There could be an instance (or instances) where you could not fairly apply all the responsibility of an infraction to just one of the three above mentioned protagonists (driver, chassis, plus engine manufacturer), a solution must be thought of (if it even exists) in such scenarios.

Some penalties should, in my view, be harsher. Take the case of a driver that overtakes in shortening a corner by driving outside the racing course. Not only would he need to give the position back, he would be penalized with championship points taken away even if he/she gives the position back, you could maybe even double (or triple?) the points amount in case he doesn't.

If in the above example, a driver who is already in a negative championship point position may not care to add negative points to his deficit. In order to keep him from increasing his demerit points purposely (in order to get some other advantage, for example, for the team), you could just add that any driver who accumulates X amount of negative points will be eliminated from driving on the championship and the team must utilize a reserve/substitute driver. It could even be written that when reaching "Y" amount of negative points he/she will be out for a race, an "X" amount is completely out.

This rough and basic proposal is no magic wand, nothing is perfect. I don't intent on having all the correct solutions for all the possible infringements to the rules (I believe no sanctioning body has). This idea could work for certain and not all cases.

Finally, I believe the main objective of the regulators should be to find a solution to get rid (or as much as possible) of the abuses caused by grid penalties, and to furthermore, fairly punish ONLY the appropriate culprit in each infringement in order to at least try to avoid unjust and negative consequences to whomever is untainted.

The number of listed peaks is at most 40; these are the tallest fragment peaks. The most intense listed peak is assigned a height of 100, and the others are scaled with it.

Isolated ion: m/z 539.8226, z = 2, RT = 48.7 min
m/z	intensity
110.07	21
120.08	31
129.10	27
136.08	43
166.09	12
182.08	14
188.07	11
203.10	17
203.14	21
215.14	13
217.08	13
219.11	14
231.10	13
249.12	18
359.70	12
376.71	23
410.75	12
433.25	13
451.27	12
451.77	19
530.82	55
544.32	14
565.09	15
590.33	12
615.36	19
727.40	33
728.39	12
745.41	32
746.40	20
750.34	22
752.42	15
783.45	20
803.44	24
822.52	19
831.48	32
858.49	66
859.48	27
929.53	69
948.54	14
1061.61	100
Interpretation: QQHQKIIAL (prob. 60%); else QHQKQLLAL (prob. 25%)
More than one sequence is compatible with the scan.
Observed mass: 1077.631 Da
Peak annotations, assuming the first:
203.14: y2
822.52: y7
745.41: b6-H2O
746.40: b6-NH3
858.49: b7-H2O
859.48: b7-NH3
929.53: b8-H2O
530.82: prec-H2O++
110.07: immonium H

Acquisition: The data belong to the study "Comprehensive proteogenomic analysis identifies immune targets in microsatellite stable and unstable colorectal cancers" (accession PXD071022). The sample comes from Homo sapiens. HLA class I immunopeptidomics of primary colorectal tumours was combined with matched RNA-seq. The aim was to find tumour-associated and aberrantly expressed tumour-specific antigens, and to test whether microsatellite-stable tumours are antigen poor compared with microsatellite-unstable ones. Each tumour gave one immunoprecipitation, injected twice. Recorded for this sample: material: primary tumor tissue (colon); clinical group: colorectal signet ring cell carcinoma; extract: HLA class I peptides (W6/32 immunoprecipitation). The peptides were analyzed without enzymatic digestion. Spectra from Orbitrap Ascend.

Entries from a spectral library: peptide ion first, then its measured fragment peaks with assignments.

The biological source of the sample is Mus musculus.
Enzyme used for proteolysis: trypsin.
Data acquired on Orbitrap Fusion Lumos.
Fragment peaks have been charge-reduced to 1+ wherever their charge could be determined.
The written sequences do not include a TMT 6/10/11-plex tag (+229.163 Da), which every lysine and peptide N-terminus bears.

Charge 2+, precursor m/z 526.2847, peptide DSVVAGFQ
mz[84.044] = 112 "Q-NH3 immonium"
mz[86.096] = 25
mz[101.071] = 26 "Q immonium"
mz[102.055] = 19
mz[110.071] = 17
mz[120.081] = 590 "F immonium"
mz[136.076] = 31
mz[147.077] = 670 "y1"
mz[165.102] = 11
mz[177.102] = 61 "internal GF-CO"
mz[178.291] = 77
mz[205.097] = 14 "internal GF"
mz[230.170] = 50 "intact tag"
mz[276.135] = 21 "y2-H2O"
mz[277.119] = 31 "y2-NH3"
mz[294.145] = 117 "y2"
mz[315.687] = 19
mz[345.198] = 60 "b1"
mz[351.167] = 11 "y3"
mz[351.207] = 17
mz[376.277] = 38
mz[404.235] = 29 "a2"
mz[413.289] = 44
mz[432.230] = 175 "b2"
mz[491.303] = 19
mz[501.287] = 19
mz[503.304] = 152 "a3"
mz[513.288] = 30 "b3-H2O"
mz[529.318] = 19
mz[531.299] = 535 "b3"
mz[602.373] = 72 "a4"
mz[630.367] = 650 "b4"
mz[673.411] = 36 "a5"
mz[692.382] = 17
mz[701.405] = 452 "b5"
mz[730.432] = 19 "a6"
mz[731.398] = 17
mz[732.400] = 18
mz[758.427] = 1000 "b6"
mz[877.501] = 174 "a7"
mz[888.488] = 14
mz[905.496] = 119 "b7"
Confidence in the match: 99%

Just my 2 cents for (I hope) a better Formula 1 experience!

"

Rating: Neutral (0)     Rate comment: Positive | NegativeReport this comment

4. Posted by Pete, 09/05/2018 19:02

"So if the "pool" of gearboxes are all shot, the driver does not race any more that season? Charlie needs to think things through before opening his mouth!! "

Rating: Neutral (0)     Rate comment: Positive | NegativeReport this comment

5. Posted by Jezzer, 09/05/2018 18:34

"This ridiculous system didnt take 3 years to introduce, how come it will take 3 to scrap it. The teams hate it, the drivers hate it and and the spectators hate it. If it was a safety issue it could be changed within days if not weeks at the most. The longest this should take is by the beginning of next season. I would love to hear this proper Charlies reasons behind such a stupid statement! "

Rating: Positive (1)     Rate comment: Positive | NegativeReport this comment

6. Posted by Ro, 09/05/2018 16:57

"why wait till 2021 ? It shouldnt have been introduced in the first place. Do it now!"

Rating: Positive (1)     Rate comment: Positive | NegativeReport this comment

Share this page

X

Copyright © Pitpass 2002 - 2021. All rights reserved.

about us  |  advertise  |  contact  |  privacy & security  |  rss  |  terms